It couldn't have just been you or me or the Magic. It had to be the Heat. Not simply because the Heat play in Miami, the home of Trayvon Martin, who was killed in late February after leaving a 7-Eleven, in Sanford, Florida, with a can of iced tea and a bag of Skittles. Not simply because LeBron James and Dwyane Wade understand the meaning of statement clothes. But because, suddenly, the Heat understand the power of statements. A team whose dominance in the last two seasons stems from one of the tackiest, most egotistical events in the history of sports media had now devised one of the classiest, most egoless.
Martin, as the world now knows, was 17 and wearing a hoodie. He triggered the suspicion of the gunman, George Zimmerman, a neighborhood watch coordinator who, in defiance of police orders, followed Martin for several blocks and shot him. It wasn't the Twinkie defense, but the Sanford Police Department has largely left Zimmerman alone because, as part of the so-called "Stand Your Ground" self-defense law, the law in Florida appears to be on his side.
Nonetheless, President Obama risked partisan eye-rolling and spoke with empathy about the incident. Sinead O'Connor, the author of the song "Black Boys on Mopeds," posted a heavily forwarded entry on a blog. Charles M. Blow devoted a recent column in the New York Times to the searing significance of the killing. And Martin's parents went to Congress in support of protest but urging peace.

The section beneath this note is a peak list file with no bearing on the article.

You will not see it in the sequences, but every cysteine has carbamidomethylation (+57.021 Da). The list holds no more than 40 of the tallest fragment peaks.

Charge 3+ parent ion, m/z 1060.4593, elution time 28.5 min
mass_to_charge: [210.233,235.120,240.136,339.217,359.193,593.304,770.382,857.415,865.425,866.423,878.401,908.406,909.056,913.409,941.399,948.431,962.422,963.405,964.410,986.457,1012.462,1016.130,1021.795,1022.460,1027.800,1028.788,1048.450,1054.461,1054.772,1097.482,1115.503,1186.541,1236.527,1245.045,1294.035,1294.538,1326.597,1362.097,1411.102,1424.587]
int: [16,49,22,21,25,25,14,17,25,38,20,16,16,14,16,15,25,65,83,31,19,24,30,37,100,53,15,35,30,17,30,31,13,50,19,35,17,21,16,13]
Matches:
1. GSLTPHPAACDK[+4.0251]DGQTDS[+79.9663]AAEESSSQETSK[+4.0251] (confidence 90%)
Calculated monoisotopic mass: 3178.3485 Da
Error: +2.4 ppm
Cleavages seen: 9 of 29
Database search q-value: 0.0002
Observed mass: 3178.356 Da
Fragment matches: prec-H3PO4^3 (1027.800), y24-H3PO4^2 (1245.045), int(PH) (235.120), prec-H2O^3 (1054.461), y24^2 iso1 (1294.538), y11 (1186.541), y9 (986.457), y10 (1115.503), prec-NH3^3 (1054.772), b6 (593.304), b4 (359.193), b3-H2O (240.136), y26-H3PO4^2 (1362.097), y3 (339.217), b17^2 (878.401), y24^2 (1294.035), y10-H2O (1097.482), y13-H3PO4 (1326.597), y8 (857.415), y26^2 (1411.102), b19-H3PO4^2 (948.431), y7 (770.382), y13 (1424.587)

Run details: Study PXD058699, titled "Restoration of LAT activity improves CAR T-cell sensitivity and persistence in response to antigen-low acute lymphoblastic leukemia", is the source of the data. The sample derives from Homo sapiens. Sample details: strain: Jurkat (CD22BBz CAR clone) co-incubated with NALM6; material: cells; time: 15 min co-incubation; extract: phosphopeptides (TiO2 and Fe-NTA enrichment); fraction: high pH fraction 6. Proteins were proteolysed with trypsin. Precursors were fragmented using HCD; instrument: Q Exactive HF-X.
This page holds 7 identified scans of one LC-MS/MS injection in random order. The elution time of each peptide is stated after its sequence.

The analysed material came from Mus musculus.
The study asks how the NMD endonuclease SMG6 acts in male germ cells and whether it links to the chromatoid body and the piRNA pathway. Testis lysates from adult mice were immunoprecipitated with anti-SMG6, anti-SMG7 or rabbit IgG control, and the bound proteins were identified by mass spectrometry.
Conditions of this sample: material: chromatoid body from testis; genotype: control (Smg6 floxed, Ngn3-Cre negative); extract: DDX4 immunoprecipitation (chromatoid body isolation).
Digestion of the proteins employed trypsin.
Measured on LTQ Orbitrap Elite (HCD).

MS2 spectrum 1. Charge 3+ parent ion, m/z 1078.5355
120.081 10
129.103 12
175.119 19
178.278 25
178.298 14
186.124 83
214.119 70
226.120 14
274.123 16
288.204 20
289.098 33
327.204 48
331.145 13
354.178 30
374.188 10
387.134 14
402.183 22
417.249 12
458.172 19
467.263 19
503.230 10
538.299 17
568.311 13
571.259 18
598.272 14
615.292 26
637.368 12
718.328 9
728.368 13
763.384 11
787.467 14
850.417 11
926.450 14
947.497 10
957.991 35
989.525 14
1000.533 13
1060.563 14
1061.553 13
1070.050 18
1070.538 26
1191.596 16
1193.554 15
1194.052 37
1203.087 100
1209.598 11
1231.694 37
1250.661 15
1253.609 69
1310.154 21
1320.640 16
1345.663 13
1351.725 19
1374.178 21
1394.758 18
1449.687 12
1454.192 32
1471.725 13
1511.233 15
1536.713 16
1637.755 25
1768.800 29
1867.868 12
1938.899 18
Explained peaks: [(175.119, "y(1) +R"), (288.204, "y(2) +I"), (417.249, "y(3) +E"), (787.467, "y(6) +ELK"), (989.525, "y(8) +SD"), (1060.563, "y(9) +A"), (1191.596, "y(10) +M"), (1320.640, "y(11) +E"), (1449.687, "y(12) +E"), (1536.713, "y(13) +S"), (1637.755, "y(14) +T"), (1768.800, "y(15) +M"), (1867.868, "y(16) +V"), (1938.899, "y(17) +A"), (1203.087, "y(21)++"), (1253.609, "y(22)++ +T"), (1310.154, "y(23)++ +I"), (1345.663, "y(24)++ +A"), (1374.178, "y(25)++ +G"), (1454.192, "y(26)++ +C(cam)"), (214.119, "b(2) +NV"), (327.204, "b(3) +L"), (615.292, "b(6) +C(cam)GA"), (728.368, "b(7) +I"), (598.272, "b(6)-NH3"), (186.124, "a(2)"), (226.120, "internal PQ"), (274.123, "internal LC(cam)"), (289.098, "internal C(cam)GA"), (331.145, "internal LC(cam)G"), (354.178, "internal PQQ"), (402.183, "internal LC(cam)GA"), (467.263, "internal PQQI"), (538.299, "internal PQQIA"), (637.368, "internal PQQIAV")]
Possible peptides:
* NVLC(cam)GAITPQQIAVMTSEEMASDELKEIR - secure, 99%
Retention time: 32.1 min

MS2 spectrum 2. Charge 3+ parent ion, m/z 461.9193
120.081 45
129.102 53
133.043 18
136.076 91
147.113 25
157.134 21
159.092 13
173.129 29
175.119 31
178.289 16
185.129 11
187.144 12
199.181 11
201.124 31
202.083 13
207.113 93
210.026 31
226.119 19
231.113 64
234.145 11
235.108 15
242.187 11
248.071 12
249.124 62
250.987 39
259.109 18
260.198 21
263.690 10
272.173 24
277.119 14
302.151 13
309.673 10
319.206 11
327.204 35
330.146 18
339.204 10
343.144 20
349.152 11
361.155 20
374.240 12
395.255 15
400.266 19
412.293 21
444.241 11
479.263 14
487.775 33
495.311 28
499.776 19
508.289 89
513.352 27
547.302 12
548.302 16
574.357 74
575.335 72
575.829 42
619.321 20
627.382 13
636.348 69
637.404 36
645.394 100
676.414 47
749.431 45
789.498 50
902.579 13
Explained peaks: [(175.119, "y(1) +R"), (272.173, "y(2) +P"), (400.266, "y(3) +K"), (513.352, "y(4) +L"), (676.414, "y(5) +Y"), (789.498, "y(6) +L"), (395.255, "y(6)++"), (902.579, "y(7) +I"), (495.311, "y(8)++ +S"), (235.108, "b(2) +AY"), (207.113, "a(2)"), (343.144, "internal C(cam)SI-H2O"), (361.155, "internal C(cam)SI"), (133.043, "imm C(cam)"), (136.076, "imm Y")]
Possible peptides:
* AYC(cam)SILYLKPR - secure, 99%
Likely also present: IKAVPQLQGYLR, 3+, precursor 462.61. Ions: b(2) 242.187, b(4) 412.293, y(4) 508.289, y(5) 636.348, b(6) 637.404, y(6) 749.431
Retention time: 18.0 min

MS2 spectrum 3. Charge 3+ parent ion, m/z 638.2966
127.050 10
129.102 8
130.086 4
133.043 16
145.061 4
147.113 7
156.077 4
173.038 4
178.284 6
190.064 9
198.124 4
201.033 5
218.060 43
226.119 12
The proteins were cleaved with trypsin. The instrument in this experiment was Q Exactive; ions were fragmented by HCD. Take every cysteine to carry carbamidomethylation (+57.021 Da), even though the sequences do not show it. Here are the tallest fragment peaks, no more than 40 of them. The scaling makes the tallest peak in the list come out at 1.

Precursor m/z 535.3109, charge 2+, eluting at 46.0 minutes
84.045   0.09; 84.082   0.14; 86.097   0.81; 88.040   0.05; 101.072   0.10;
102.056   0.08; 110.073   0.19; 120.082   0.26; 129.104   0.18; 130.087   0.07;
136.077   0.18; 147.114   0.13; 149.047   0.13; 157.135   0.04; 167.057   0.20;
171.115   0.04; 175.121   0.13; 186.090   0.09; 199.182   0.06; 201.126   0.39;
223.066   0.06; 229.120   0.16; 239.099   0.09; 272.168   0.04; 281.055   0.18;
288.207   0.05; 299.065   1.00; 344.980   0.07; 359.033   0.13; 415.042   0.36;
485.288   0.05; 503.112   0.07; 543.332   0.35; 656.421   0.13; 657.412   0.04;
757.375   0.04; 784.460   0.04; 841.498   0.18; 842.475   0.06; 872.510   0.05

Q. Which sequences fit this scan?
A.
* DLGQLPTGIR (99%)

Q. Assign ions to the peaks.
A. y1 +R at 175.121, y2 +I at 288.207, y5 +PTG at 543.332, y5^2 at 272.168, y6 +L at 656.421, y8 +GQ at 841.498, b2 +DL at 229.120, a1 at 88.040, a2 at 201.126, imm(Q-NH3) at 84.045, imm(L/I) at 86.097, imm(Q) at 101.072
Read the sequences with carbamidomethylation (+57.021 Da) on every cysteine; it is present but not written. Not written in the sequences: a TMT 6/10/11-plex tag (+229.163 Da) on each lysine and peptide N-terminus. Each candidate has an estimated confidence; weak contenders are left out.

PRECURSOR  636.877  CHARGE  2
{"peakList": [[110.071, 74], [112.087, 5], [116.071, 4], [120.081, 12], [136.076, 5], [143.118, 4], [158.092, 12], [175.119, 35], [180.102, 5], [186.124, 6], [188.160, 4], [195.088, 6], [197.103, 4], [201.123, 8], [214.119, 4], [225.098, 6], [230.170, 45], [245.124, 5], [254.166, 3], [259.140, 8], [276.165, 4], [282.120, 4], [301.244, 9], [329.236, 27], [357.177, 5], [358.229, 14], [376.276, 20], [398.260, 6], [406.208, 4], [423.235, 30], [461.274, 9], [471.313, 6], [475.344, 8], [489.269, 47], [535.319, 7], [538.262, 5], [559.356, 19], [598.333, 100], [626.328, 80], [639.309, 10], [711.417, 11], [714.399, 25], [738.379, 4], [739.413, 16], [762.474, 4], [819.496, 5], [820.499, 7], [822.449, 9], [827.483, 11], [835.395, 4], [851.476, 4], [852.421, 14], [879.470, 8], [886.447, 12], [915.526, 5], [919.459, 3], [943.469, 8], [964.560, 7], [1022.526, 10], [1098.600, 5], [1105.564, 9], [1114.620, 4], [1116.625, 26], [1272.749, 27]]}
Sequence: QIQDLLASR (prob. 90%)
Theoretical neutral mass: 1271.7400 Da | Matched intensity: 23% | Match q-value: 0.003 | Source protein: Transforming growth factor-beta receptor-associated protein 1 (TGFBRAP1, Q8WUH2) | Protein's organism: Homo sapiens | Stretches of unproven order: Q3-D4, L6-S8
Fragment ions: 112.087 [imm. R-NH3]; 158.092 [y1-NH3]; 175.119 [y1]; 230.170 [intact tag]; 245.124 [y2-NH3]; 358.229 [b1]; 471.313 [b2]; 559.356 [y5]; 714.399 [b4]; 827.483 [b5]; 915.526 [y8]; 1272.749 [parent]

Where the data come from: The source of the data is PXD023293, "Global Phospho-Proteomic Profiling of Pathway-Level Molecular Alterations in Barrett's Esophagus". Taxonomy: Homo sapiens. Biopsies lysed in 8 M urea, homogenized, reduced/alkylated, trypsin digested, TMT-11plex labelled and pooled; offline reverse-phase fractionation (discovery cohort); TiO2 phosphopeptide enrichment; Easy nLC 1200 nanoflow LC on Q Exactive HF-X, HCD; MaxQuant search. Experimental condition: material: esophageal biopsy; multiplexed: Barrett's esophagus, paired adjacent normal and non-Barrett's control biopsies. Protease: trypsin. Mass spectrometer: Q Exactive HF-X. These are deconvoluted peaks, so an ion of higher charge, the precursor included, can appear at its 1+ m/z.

The Miami Heat didn't say anything. They put on pullover sweatshirts whose hoods concealed their faces, stood somewhere in a Michigan hotel, and posed for a picture that James posted on Twitter. It's a devastating image. Thirteen men with brown skin and black outerwear, not looking at you. Your pulse quickens when you see it. Your heart stops. Your skin pimples — at the mournful sense of peace and containment of agitation. Your brain twists: The man who concocted the Decision also orchestrated this?
On March 23, Geraldo Rivera said he blamed the hoodie for Trayvon Martin's death as much as he did George Zimmerman. And so the hoodie became a national symbol whose status as a menace to society needed reclaiming. People wore hoodies to church. They wore them in their Twitter photos and on their Facebook pages. New York hosted a "Million Hoodie March."
Last Wednesday, the congressman from the South Side of Chicago, Bobby Rush (a former Black Panther), stood at a podium on the House floor, removed his suit jacket, pulled the hood of a sweatshirt over his head, and slipped on a pair of shades — all in Martin's name. As Rush spoke of loving mercy, the speaker pro tempore, Gregg Harper, banged a gavel, cited rules on House decorum regarding hats (and, by extension, hoods), and had Rush evicted from the floor. "The member," Harper said, "is no longer recognized." The hoodie tends to have that effect.